This monument sits on its own island. It is a complete overindulgence of ego. As far removed in designe from the mausoleum of the Eaton family shown last week as you are ever likely to get.
Steve Stavro was born in Macedonia and now lies under statue of Alexander The Great riding a rearing Bucephalus.
Three snarling lions stand guard around the base and just to emphasize how unfriendly they really are
two of them are resting a clawed foot on an empty warriors helmet
it is worth noting that each of these lions, and the horse, has all of its boy bits.
there are bas reliefs of ancient Hellenic scenes surrounding the pedestal
and symbols and logos of his various interests in business, sports and community and the honours he has received. These include The Toronto Maple Leafs hockey team (former owner after some intricate dealings as the executor of the previous owner, Harold Ballard's will), Maple Leaf Sports and Entertainment, through which he owned The Raptors basketball team (which interestingly was once owned by his cousin, a rival), soccer, a race horse, the Thoroughbred Owners and Breeders Association, Maple Leafs Gardens, Knob Hill Farms (his grocery store which was the original big box store), The Royal Winter Fair, the Masons, the Knights of Malta and the Order of Canada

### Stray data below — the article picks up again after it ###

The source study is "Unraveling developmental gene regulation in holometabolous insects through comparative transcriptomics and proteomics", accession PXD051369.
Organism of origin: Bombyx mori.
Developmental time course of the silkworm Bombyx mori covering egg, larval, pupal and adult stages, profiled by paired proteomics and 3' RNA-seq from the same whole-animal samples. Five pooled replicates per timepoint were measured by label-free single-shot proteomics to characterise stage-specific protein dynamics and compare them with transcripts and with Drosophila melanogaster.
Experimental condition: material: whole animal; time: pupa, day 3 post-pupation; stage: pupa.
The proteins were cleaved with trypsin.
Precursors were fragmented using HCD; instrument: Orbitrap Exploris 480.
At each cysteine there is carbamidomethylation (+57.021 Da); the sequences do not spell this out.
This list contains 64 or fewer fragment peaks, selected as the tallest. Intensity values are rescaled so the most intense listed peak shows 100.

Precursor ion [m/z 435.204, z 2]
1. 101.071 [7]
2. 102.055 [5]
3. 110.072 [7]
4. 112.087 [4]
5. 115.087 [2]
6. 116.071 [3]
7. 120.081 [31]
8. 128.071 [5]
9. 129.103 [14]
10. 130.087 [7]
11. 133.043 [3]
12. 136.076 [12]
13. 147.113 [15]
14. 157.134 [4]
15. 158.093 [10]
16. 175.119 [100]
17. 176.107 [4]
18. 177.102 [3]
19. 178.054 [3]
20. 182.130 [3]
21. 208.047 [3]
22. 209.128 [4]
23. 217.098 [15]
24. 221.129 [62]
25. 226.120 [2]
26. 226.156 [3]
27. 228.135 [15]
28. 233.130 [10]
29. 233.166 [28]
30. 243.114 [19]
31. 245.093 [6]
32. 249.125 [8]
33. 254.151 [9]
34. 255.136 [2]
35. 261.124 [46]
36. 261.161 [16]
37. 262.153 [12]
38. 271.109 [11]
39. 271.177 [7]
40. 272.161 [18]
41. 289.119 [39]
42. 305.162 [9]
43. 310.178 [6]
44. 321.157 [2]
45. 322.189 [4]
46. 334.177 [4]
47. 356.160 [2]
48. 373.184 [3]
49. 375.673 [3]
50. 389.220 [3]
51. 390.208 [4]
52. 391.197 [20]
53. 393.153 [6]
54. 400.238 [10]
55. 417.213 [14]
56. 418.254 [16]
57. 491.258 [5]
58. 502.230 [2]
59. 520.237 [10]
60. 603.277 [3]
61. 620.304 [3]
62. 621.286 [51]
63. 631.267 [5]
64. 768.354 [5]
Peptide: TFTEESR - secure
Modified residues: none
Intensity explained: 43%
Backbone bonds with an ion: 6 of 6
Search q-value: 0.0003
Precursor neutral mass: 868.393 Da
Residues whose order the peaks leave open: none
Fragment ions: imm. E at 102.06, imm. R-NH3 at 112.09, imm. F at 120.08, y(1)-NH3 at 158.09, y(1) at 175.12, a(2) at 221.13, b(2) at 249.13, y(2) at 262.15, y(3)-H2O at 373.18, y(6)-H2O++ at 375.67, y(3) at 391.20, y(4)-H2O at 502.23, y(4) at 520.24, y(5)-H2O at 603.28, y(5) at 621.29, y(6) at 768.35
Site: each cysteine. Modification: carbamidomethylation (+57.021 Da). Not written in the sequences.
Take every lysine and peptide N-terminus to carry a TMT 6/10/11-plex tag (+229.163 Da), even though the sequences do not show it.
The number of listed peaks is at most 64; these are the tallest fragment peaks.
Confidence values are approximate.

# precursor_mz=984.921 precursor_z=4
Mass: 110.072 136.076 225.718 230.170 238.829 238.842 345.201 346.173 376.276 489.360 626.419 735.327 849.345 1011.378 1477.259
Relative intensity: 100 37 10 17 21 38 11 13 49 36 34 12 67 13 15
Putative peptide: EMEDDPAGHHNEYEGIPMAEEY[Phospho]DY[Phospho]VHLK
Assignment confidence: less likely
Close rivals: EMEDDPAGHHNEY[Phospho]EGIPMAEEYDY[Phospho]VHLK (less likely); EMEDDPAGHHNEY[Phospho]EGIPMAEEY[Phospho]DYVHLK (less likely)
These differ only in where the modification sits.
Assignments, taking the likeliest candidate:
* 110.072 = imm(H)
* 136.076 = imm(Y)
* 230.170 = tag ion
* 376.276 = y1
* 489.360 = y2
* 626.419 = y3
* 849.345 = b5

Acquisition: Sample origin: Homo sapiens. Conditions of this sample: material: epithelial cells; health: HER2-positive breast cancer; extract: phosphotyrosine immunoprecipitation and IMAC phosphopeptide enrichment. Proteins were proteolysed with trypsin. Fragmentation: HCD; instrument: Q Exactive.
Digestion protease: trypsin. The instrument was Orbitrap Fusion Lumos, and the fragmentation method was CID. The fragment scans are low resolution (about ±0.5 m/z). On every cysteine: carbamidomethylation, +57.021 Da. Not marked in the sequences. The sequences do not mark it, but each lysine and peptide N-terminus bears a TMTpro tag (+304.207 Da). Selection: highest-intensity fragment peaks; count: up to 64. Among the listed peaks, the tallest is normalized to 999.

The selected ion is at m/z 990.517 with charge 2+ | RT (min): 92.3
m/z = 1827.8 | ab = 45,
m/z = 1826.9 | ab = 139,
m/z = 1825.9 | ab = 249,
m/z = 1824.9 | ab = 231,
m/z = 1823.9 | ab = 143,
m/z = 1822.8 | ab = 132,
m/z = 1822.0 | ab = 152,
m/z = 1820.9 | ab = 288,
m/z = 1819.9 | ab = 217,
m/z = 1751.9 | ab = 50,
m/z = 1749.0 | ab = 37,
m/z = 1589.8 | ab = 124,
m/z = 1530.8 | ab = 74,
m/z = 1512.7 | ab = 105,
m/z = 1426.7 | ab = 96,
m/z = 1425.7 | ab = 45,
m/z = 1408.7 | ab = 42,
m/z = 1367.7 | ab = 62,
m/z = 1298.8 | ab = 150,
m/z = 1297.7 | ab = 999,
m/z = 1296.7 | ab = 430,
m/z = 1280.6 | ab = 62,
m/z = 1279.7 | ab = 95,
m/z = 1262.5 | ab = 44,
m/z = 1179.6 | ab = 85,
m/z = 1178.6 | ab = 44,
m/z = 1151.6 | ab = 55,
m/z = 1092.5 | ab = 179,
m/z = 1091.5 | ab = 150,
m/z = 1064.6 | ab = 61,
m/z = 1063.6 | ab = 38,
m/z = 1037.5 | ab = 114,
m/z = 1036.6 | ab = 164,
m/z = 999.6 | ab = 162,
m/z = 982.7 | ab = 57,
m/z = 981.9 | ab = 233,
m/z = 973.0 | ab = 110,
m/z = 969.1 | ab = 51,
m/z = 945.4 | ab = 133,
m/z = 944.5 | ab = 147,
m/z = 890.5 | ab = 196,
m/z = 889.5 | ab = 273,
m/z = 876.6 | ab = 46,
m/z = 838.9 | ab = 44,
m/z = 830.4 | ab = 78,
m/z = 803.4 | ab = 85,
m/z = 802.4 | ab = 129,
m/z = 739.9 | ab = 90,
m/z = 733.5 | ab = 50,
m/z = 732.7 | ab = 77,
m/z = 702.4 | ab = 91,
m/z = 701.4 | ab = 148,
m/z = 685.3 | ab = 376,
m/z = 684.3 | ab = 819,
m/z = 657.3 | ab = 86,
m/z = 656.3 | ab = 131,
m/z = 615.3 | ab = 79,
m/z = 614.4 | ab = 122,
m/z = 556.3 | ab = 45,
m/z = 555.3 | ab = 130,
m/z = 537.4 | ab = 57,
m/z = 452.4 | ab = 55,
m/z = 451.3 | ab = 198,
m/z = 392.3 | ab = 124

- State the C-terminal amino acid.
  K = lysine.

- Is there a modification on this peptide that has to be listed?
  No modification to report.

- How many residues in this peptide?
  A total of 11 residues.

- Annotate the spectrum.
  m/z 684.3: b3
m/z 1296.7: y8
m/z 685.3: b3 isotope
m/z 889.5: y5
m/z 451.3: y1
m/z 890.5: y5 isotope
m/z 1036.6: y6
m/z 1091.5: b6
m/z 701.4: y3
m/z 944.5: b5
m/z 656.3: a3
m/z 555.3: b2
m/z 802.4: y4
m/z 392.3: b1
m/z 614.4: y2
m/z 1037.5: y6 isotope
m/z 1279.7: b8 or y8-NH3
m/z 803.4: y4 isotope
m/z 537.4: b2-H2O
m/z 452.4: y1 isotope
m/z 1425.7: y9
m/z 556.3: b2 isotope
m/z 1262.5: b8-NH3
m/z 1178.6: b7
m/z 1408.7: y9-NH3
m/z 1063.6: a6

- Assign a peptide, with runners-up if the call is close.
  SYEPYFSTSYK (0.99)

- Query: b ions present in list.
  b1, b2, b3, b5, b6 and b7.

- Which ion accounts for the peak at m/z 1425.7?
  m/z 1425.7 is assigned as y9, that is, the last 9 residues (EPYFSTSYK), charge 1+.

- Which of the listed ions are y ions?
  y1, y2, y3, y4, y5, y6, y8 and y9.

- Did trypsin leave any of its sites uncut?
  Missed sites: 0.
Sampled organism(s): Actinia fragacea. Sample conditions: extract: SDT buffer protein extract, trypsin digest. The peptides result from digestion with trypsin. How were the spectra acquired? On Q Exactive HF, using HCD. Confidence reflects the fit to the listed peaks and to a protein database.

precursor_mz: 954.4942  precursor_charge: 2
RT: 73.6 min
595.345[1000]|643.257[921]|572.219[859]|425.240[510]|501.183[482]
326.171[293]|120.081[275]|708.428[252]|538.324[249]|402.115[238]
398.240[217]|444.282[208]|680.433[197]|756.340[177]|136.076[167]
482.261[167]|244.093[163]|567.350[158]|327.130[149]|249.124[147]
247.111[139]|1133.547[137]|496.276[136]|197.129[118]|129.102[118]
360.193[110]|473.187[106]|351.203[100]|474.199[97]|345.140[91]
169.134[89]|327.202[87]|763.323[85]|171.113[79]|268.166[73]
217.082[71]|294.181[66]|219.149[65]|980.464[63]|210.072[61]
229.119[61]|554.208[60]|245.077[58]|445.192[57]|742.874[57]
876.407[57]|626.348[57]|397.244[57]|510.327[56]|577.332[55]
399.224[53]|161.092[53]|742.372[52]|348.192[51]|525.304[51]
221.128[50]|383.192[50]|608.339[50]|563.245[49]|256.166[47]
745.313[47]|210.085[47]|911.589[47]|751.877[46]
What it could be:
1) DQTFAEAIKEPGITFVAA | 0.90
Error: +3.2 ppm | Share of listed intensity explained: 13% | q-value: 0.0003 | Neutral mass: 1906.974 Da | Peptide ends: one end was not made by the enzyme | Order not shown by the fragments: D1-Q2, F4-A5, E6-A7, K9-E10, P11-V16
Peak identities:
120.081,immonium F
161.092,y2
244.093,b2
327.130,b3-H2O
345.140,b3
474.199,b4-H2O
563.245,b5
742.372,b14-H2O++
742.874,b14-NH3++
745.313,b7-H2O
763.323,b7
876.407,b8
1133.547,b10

Steve Stavro was born Manoli Atanas Stavroff in Macedonia and emigrated to Canada at age seven where he was given the anglo name Steve by a teacher (as was common in those days). He became a famous and infamous person not only for his business dealings and his ownership of the
losingest hockey team Toronto Maple Leafs. His first business after leaving school in grade 10 was following his father in grocery and he soon opened up the first of his 'food terminals', Knob Hill Farms in 1963. These were closed by 2000, but he was not short of investments or interests. His most passionate interests were the Leafs and his racehorses, but he was also a lifetime director of The Royal Agricultural Winter Fair, honorary director of the Ontario Jockey Club, a founding sponsor of the Hockey Hall of Fame, a director of The Liquor Control Board of Ontario and a campaign chairman of the Emergency Critical Care Fund of the Toronto East General Hospital.
He died on April 23rd, 2006 (though many media sources state April 24th) of a heart attack in his home that overlooked the 18th hole of the Rosedale Golf and Country Club. His monument to himself was completed less than a year previously. He was married to Sally and had four daughters and nine grandchildren and two great-grandchildren when he died.
for other late greats, see Taphophile Tragics